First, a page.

This aligns with findings published by the German authorities in July 2018 about the politics of extremism in the country. The report, which comprised data from 2017, identified 6,000 individuals as neo-Nazis (a slight rise from 5,800 in 2016), claiming Germany was home to some 24,000 people adhering to overall extreme right-wing ideologies. Moreover, a study by the Competence Centre for Research into Right-Wing Extremism and Democracy out of the University of Leipzig found that approximately one-third of Germans held some xenophobic views.
Methods of Radicalization
It is a well known hypothesis that music and concerts are tried and true methods of radicalization, particularly for young people, and this is accurate in the neo-Nazi context. Their lyrics and events promise camaraderie and blame social and personal ills on outsiders. The upward trend in the number of events (now also spread through many parts of Germany) signifies an attempt to make neo-Nazism more accessible to Germans and to bring its ideology into view of society at large.
But this music is not just rhetorically dangerous. There are some links between fandom of neo-Nazi music and political violence. For example, Weisse Wölfe (White Wolves) is a neo-Nazi band whose lyrics have been found to reference extreme violence against ethnic and religious minorities. German authorities have identified the White Wolves Terrorcrew as linked to the band, and in 2016 some of its members were accused of actions against migrant communities and those holding liberal political views in Germany, as well as the German state itself.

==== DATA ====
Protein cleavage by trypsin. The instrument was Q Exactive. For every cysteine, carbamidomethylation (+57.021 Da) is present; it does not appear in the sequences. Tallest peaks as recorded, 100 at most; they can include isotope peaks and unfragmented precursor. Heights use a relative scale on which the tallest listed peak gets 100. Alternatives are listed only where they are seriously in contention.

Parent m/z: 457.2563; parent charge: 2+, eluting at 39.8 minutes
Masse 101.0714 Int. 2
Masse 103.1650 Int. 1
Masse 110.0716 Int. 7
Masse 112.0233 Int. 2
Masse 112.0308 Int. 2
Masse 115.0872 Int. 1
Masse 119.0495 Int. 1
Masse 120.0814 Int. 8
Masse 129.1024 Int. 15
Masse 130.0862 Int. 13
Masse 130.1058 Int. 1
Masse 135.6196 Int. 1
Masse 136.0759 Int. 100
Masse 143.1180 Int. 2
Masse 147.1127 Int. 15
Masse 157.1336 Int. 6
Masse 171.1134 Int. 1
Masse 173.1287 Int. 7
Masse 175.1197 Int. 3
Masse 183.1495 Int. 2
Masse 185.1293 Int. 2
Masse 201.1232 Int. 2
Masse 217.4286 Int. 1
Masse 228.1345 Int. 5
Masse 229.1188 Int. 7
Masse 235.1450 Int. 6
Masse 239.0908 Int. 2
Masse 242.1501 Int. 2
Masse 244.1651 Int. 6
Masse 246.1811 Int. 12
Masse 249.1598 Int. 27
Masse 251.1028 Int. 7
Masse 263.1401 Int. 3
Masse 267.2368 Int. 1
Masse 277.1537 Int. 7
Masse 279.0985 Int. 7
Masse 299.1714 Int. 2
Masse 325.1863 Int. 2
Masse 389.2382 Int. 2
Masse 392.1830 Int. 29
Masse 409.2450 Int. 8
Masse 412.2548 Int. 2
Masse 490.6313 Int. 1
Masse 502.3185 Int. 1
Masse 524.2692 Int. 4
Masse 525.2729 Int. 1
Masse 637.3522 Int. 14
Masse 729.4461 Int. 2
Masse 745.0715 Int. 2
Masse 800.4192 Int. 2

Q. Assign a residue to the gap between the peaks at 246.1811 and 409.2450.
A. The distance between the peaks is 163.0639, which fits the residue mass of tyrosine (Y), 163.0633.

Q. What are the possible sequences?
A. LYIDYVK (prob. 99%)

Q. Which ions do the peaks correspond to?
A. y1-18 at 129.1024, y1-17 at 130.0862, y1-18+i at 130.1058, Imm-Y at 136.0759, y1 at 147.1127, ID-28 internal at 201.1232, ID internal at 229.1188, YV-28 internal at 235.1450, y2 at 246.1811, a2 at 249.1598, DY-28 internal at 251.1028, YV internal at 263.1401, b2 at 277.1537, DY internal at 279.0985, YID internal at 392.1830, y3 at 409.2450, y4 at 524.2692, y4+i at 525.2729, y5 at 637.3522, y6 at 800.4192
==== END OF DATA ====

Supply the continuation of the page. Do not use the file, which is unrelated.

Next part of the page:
Finally, while certain neo-Nazi festivals were not as well attended this year, this likely does not indicate the early stages of a trend away from radical-right messages or music concerts as a means of dissemination. According to research produced by MOBIT, a group devoted to tracking the radical right, in recent years substantial property — specifically in the region of Thuringia, which is already a popular location for neo-Nazi concerts — has been purchased by members of the German neo-Nazi movement with the intention of holding future musical events.
Even though it is only a fringe element of the music industry, as journalist Erika Solomon has noted, the considerable financial profit from sales of concert tickets, CDs and promotional items can be used to help fund future neo-Nazi propaganda. Additionally and importantly, neo-Nazi concerts in particular provide the opportunity for devotees to meet each other, and neo-Nazi music in general continues to radicalize listeners and to claim space in the German social and political landscape.
In some ways, Plato’s warning about music is correct: The current neo-Nazi music scene inherently challenges the German state both on a rhetorical level for its policies and on a material level through its incitement to violence. More subtly, though, the lyrics written by neo-Nazi musicians and the crowds they draw will continue to challenge the German people as a whole.
The endurance, and perhaps the increased visibility, if not popularity, of neo-Nazi music in Germany forces its citizens to ponder the implications of the persistence of white supremacy and radical-right ideologies, however fringe, in German cultural life. With its pageantry and its intentional militant presence, moreover, Germans will be forced to consider what challenges might lie ahead for their attempt to construct a 21st-century multicultural society when the specter of neo-Nazism is never far away.
*[The Centre for Analysis of the Radical Right is a partner institution of Fair Observer.]
The views expressed in this article are the author’s own and do not necessarily reflect Fair Observer’s editorial policy.